The design of the BBC Micro:bit was derived from the Engduino and economies of scale have meant that it has a lower price and is widely available. Both Microsoft and the BBC have ensured that there is a large catalogue of well-maintained teaching materials and a vibrant user community.”

Engaging children through projects

The Schools Outreach projects Rae has worked on range from summer camps to working with teachers directly on school projects.

Throughout her experience, Rae has explored many avenues to inspire young people to become more involved in Computer Science:

"In our outreach activities we focus on physical computing featuring things that move, buzz or light up so that students get immediate feedback and are encouraged to delve deeper into the STEM topics we are covering.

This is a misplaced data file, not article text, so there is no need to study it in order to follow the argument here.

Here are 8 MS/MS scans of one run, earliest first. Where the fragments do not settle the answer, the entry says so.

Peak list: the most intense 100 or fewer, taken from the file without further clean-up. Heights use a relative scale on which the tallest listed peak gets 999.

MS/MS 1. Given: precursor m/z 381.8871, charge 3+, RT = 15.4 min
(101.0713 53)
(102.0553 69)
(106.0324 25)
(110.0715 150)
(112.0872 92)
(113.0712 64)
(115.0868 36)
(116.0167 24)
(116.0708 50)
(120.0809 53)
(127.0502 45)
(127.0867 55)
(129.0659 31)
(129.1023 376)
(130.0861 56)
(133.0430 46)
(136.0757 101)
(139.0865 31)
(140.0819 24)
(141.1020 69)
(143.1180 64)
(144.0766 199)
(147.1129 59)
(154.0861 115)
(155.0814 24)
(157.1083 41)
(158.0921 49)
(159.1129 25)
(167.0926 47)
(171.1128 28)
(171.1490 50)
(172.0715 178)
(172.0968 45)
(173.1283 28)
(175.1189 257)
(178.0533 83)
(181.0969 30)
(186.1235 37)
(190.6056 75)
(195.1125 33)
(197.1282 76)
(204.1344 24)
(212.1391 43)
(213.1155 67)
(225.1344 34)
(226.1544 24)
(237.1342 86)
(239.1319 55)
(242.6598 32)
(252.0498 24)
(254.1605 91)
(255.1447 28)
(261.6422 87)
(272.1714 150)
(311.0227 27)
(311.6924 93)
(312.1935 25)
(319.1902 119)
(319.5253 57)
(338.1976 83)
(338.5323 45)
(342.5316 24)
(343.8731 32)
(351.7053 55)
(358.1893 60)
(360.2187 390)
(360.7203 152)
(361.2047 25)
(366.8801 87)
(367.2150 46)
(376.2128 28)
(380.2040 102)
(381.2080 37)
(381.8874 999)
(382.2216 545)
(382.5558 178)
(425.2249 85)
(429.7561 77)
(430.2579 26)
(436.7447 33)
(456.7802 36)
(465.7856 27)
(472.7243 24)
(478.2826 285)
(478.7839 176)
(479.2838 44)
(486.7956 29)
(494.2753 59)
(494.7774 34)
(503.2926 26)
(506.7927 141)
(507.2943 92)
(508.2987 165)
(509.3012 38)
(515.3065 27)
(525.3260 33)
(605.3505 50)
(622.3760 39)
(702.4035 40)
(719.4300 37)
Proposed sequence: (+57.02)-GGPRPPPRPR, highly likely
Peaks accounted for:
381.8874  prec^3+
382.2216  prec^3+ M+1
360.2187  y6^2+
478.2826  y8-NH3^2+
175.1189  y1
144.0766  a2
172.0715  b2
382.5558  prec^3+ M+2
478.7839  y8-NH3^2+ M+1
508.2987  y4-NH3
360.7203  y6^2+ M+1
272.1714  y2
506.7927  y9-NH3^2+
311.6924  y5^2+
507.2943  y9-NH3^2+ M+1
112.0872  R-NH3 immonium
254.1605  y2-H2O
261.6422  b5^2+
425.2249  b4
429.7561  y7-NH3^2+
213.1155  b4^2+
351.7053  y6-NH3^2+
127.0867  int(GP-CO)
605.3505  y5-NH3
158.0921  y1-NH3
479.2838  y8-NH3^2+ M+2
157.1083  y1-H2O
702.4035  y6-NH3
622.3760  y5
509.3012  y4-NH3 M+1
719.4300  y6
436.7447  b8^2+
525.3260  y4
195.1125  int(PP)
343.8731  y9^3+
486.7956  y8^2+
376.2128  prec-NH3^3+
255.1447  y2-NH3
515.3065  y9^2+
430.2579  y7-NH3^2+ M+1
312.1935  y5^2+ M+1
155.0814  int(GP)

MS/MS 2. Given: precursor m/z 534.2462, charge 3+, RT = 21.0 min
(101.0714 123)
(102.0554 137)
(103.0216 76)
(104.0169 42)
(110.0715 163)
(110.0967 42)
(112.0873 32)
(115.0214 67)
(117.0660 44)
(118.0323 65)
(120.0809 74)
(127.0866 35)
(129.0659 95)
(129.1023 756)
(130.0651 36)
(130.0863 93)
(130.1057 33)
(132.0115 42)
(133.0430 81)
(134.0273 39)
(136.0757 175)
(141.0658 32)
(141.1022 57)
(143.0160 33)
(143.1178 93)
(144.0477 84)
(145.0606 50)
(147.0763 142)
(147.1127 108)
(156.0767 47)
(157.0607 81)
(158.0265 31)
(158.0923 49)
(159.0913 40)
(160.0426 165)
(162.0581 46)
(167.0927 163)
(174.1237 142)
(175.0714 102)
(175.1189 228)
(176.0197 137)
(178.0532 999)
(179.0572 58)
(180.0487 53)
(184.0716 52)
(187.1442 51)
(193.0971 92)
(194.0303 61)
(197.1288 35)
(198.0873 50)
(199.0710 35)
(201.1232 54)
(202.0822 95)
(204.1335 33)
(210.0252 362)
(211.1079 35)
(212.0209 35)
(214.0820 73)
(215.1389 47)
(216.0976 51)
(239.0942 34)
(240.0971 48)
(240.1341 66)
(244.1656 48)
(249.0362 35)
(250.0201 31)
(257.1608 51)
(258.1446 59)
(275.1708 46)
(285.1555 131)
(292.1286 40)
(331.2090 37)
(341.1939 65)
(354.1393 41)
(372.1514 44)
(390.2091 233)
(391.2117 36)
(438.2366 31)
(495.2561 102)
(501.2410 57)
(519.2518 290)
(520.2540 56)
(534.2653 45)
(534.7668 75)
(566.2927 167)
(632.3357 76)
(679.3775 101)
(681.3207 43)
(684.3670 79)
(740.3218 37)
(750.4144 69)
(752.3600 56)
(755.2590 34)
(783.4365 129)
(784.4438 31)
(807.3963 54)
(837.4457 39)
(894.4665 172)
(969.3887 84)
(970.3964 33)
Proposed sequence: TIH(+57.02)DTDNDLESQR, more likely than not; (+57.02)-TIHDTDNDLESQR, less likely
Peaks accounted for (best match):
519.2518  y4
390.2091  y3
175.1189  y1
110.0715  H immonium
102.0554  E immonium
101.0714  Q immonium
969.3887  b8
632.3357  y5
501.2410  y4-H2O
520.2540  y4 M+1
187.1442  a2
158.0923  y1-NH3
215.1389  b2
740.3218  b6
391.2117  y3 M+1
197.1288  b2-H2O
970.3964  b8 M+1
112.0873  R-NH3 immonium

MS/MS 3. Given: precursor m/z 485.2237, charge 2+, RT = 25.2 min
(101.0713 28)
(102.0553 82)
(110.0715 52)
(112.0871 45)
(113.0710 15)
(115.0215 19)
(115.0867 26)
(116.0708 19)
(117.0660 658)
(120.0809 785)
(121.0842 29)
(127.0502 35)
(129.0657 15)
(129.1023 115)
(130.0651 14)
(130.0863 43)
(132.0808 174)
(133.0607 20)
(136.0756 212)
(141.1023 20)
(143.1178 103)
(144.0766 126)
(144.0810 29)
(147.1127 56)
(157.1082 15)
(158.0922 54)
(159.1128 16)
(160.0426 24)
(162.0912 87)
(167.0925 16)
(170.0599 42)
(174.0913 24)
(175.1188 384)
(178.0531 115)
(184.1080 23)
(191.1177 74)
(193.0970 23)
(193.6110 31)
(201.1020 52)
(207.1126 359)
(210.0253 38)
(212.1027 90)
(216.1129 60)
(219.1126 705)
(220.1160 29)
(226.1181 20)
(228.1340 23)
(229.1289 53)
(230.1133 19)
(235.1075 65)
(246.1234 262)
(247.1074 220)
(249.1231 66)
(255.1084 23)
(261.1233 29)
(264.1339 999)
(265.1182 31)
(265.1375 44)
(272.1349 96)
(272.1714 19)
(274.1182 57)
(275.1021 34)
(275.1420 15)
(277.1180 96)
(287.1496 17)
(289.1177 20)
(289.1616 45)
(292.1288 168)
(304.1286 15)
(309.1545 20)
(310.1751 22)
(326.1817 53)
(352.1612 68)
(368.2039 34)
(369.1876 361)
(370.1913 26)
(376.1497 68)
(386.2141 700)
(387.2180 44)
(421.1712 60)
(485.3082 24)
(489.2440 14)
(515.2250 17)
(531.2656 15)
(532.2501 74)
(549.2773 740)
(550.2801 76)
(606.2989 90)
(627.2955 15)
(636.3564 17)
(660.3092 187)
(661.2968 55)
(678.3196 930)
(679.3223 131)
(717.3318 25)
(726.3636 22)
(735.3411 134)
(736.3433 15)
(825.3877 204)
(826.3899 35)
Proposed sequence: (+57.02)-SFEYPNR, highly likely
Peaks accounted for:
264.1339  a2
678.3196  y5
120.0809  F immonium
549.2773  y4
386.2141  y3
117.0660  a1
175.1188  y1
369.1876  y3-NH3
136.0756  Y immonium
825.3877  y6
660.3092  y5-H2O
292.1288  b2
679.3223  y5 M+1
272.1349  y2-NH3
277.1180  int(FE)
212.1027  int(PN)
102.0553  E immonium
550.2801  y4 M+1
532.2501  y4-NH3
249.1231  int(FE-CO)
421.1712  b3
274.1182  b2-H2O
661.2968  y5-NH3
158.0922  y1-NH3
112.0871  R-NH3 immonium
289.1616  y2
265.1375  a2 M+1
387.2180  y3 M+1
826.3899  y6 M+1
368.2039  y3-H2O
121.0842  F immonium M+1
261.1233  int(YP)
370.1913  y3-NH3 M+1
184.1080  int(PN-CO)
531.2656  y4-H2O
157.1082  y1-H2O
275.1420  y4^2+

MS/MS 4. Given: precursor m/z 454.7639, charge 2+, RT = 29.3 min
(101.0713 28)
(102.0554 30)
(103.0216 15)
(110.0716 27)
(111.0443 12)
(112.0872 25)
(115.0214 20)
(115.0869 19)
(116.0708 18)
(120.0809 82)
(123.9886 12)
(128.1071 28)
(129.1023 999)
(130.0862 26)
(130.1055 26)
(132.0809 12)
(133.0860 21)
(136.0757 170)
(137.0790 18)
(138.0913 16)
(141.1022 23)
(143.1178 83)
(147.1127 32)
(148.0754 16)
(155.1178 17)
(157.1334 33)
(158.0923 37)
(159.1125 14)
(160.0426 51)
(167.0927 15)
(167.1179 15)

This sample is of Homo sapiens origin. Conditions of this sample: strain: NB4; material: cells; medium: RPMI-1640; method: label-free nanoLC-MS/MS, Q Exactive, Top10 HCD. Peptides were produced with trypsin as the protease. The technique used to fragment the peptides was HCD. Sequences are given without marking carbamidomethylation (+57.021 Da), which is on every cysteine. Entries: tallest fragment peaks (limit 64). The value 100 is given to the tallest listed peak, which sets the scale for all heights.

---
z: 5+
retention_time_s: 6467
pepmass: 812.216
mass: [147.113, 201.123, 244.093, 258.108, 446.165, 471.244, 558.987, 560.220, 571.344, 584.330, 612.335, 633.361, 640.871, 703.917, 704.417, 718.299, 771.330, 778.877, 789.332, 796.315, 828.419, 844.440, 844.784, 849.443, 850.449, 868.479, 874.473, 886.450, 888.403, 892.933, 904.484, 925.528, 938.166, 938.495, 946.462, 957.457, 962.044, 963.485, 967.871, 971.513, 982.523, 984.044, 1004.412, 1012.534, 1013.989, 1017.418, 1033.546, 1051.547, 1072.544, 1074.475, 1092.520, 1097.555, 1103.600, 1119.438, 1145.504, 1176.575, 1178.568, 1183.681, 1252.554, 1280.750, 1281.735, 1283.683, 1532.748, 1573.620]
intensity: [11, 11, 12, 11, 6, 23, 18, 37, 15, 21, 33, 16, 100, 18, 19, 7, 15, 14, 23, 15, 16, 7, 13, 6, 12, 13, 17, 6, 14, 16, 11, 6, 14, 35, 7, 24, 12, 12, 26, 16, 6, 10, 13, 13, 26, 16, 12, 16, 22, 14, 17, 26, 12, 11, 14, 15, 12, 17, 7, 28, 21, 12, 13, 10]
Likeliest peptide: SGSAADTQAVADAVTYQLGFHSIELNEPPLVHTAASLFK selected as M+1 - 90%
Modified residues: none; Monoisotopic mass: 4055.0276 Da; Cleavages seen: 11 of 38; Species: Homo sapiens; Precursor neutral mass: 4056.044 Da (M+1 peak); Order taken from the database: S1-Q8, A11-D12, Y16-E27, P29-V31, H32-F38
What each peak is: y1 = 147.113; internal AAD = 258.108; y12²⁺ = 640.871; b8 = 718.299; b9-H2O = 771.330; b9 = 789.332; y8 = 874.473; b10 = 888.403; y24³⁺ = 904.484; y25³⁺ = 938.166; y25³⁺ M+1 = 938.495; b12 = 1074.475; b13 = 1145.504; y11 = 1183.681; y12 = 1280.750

We know students enjoy engaging with us and we hope that we have torn down some of the barriers that existed, enabling students and teachers to be more open-minded to their opportunities.

We work with organisations such as In2Science UK and Generating Genius where we can. These charities establish longer-term relationships with young people, and we know that this does affect their educational outcomes.

The Computer Science department will be launching a pilot scheme mentoring under-represented students over an 18-month period. The project is led by Peter Wijeratne and will be evaluated so that we can determine the longer-term outcomes for the young people involved.

It's intensely rewarding to see children and young people discovering some of the exciting things you can do with computing, from robotics to science projects to art."

Getting CS students involved in developing teaching materials